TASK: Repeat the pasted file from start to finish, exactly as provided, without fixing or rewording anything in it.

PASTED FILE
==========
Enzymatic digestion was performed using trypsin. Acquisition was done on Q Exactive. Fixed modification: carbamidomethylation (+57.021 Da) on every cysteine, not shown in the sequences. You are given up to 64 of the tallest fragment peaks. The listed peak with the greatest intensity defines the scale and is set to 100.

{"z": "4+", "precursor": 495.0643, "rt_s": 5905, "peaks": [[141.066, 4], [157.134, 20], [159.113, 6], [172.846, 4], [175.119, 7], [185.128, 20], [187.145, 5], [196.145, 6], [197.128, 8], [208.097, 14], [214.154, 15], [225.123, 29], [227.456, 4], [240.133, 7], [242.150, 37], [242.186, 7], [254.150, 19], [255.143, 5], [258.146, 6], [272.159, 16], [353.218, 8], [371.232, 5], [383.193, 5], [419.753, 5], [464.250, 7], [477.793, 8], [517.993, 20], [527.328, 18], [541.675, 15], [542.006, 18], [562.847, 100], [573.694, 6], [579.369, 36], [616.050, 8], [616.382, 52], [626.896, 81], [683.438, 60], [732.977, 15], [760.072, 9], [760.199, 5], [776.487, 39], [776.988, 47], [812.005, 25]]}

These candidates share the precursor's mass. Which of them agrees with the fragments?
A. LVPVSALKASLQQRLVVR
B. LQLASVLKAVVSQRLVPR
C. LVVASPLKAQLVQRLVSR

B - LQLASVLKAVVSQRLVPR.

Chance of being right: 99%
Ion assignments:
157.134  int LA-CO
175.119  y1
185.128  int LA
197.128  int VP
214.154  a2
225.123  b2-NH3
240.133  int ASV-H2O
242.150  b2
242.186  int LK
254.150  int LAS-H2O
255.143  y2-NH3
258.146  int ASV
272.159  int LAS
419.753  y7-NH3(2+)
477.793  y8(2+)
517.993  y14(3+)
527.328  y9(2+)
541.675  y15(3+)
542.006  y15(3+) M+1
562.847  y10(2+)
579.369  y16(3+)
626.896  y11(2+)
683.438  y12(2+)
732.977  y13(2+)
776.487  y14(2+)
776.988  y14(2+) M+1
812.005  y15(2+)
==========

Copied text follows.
Enzymatic digestion was performed using trypsin. Acquisition was done on Q Exactive. Fixed modification: carbamidomethylation (+57.021 Da) on every cysteine, not shown in the sequences. You are given up to 64 of the tallest fragment peaks. The listed peak with the greatest intensity defines the scale and is set to 100.

{"z": "4+", "precursor": 495.0643, "rt_s": 5905, "peaks": [[141.066, 4], [157.134, 20], [159.113, 6], [172.846, 4], [175.119, 7], [185.128, 20], [187.145, 5], [196.145, 6], [197.128, 8], [208.097, 14], [214.154, 15], [225.123, 29], [227.456, 4], [240.133, 7], [242.150, 37], [242.186, 7], [254.150, 19], [255.143, 5], [258.146, 6], [272.159, 16], [353.218, 8], [371.232, 5], [383.193, 5], [419.753, 5], [464.250, 7], [477.793, 8], [517.993, 20], [527.328, 18], [541.675, 15], [542.006, 18], [562.847, 100], [573.694, 6], [579.369, 36], [616.050, 8], [616.382, 52], [626.896, 81], [683.438, 60], [732.977, 15], [760.072, 9], [760.199, 5], [776.487, 39], [776.988, 47], [812.005, 25]]}

These candidates share the precursor's mass. Which of them agrees with the fragments?
A. LVPVSALKASLQQRLVVR
B. LQLASVLKAVVSQRLVPR
C. LVVASPLKAQLVQRLVSR

B - LQLASVLKAVVSQRLVPR.

Chance of being right: 99%
Ion assignments:
157.134  int LA-CO
175.119  y1
185.128  int LA
197.128  int VP
214.154  a2
225.123  b2-NH3
240.133  int ASV-H2O
242.150  b2
242.186  int LK
254.150  int LAS-H2O
255.143  y2-NH3
258.146  int ASV
272.159  int LAS
419.753  y7-NH3(2+)
477.793  y8(2+)
517.993  y14(3+)
527.328  y9(2+)
541.675  y15(3+)
542.006  y15(3+) M+1
562.847  y10(2+)
579.369  y16(3+)
626.896  y11(2+)
683.438  y12(2+)
732.977  y13(2+)
776.487  y14(2+)
776.988  y14(2+) M+1
812.005  y15(2+)